The modernist period witnessed attempts to explain religious experience in non-religious terms. Such novelists as Henry James, Marcel Proust, James Joyce, Virginia Woolf and Franz Kafka found methods to describe through fiction the sorts of experiences that had traditionally been the domain of religious mystics and believers. In Religious Experience and the Modernist Novel, Pericles Lewis considers the development of modernism in the novel in relation to changing attitudes to religion. Through comparisons of major novelists with sociologists and psychologists from the same period, Lewis identifies the unique ways that literature addressed the changing spiritual situation of the early twentieth century. He challenges accounts that assume secularisation as the main narrative for understanding twentieth-century literature. Lewis explores the experiments that modernists undertook in order to invoke the sacred without directly naming it, resulting in a compelling study for readers of twentieth-century modernist literature.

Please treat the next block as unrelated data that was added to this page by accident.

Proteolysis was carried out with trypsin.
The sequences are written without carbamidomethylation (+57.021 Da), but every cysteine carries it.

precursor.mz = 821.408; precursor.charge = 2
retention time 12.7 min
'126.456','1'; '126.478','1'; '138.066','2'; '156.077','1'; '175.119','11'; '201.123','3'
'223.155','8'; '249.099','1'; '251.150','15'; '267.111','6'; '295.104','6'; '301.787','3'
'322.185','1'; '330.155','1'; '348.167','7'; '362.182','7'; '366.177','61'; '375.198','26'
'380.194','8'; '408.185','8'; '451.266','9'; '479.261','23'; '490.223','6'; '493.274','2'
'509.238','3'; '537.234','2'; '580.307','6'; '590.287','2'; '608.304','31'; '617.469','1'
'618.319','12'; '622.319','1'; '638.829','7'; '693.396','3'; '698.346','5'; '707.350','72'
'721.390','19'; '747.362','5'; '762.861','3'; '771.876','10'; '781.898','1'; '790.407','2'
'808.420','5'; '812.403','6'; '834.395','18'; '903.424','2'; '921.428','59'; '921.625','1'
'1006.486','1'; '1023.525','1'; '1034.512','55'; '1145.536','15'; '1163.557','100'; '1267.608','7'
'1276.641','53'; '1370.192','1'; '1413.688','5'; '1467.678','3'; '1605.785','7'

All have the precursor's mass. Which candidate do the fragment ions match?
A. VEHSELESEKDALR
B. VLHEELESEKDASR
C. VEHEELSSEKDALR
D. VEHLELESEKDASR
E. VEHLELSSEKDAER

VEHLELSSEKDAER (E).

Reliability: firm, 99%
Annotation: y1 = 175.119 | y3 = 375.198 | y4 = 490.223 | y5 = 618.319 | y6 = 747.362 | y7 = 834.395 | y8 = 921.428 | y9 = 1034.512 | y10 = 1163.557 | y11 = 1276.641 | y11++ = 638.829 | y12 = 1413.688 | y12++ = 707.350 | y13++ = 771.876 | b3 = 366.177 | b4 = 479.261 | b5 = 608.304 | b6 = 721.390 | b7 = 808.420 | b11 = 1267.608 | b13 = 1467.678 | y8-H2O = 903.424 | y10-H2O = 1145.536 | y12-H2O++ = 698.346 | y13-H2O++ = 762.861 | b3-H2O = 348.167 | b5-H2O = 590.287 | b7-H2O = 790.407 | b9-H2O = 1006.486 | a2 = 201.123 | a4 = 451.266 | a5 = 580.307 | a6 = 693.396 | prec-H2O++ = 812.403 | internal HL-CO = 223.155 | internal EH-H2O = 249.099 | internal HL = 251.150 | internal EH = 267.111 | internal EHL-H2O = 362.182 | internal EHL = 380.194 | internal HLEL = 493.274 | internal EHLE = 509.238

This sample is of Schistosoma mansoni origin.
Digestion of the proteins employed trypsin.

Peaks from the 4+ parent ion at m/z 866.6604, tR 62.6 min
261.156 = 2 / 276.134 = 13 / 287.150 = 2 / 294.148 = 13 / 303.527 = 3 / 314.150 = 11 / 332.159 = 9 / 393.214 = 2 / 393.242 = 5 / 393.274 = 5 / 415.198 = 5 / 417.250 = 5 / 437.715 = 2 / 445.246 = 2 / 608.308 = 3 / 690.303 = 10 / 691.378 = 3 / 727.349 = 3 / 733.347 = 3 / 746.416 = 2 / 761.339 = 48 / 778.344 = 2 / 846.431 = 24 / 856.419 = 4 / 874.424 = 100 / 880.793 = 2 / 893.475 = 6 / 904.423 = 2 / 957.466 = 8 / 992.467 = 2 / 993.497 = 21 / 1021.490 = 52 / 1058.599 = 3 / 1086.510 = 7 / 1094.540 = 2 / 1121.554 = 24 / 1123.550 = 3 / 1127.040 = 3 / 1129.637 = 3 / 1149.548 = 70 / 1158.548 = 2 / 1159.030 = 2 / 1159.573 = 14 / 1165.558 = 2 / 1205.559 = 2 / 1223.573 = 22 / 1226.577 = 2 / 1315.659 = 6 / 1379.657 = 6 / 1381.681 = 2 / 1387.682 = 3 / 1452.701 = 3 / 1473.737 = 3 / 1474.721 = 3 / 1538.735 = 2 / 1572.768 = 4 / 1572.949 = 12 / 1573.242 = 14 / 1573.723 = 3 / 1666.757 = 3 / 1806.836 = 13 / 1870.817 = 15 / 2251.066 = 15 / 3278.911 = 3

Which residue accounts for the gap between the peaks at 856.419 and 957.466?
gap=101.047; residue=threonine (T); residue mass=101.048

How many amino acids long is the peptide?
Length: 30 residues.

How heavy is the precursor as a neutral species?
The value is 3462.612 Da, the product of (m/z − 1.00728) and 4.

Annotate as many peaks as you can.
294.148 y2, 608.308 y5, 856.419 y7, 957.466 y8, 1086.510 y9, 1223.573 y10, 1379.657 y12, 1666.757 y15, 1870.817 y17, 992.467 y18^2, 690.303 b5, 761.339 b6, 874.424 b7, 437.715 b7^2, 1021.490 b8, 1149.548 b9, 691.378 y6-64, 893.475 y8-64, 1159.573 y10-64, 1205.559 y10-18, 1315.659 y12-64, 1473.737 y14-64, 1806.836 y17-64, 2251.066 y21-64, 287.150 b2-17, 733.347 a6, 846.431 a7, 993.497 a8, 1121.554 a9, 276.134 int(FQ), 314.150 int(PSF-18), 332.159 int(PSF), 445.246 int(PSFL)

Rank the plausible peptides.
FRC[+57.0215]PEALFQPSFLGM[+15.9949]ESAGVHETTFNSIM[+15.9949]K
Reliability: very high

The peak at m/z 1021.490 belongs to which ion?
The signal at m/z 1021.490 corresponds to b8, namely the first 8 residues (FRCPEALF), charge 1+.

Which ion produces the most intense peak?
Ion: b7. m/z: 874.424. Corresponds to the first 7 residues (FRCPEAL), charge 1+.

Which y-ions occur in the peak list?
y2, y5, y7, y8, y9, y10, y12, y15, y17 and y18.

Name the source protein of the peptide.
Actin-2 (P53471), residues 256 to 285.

Pericles Lewis is Professor of English and Comparative Literature at Yale University. His past publications explore the development of modern literary forms in a period of political and social instability and include Modernism, Nationalism and the Novel (Cambridge, 2000) and The Cambridge Introduction to Modernism (Cambridge, 2007).
Acknowledgements; 1. Churchgoing; 2. God's afterlife; 3. Henry James and the varieties of religious experience; 4. Marcel Proust and the elementary forms of religious life; 5. Franz Kafka and the hermeneutics of suspicion; 6. Virginia Woolf and the disenchantment of the world; 7. The burial of the dead; Select bibliography; Index; Notes.